Water-ethanol extract of T. crispa stem (400 µg/mL) significantly increased 2-deoxy-D-glucose uptake (214.49 ±9.00% above basal, p < 0.01) in isolated rat’s L6 skeletal muscle cells after 24 hours incubation compared to metformin (205.80 ±6.28% above basal). However, this extract-stimulated glucose uptake may adversely be inhibited by 3.5 µM cycloheximide (glucose uptake < 100%) compared to partially inhibited metformin-stimulated glucose uptake (< 150%). This extract also significantly increased AMPKα1 (2.10 ±0.38 fold above basal, p < 0.05) and PPARγ (6.73 ±0.88 fold above basal, p < 0.05) mRNA levels after 15 minutes treatment while significantly increased GLUT1 mRNA level (1.29 ±0.38, p < 0.05) after 4 hours compared to control. [25]

Antinociceptive activity

Ethanol extract of T. crispa dried stem administered intraperitoneally in a single dose (30, 100, and 300 mg/kg body weight) to male Balb-C mice (aged 5-7 weeks) significantly exhibited antinociceptive activity in a dose-dependent manner with writhing response values of 3-15 (p ≤ 0.05) compared to saline control (36 ±1.45) by using acetic acid-induced writhing test and latency of discomfort of 10.84-13.16 seconds (p ≤ 0.05) compared to saline control (8.12 ±0.71) at 240 minutes by using hot plate test. [41]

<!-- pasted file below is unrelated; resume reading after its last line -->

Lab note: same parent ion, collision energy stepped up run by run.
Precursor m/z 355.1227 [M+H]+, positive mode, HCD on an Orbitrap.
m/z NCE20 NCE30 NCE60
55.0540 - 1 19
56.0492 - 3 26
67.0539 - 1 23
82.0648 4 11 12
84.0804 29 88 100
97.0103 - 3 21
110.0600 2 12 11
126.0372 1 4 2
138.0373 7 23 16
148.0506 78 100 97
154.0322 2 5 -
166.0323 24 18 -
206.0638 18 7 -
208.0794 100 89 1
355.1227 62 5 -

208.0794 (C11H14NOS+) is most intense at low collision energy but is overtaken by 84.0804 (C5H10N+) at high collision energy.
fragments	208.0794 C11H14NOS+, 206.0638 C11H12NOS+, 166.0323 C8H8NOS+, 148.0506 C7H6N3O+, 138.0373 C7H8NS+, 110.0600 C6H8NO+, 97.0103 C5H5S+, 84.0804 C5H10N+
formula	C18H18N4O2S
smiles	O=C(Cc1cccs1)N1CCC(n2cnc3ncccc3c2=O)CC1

Antihypercholesterolemic activity

Aqueous extract of T. crispa stem (450 mg/kg/day body weight) given to male New Zealand white rabbits fed with high cholesterol diet for 10 weeks significantly increased the levels of glutathione peroxidase (494.32 ±96.72 U/L) and high density lipoprotein (HDL) (9.23 ±1.36 mmol/L) (p <0.05) compared to untreated high cholesterol diet rabbits (220.41 ±19.69 U/L , 0.86 ±0.11 mmol/L). This extract also significantly decreased the levels of triglycerides and low density lipoprotein (LDL) (8.38 ±0.99 mmol/L) (p < 0.05) compared to untreated high cholesterol diet rabbits (16.46 ±1.60 mmol/L). No foam cell formation was observed in the aorta of rabbits. [42]

Cytochrome inhibitory activity

Methanol and ethanol-soluble fractions from aqueous extract of T. crispa stem (1.65 mg/mL) respectively inhibited activity of drug metabolizing enzymes from human liver microsomes, i.e. CYP3A4 (>70% inhibition; <30% inhibition) compared to ketoconazole control and CYP2D6 (>70% inhibition; <30% inhibition) compared to quinidine control. [43]                                    

Methanol extract of T. crispa stem (0.5 mg/mL) inhibited the activity of drug metabolizing enzymes from human liver microsomes, i.e. CYP3A4 (>30% inhibition) compared to troleandomycin control (37.9% inhibition) and CYP2D6 (<30% inhibition) compared to paroxetine control (60.7% inhibition). [44]

Cytotoxic activity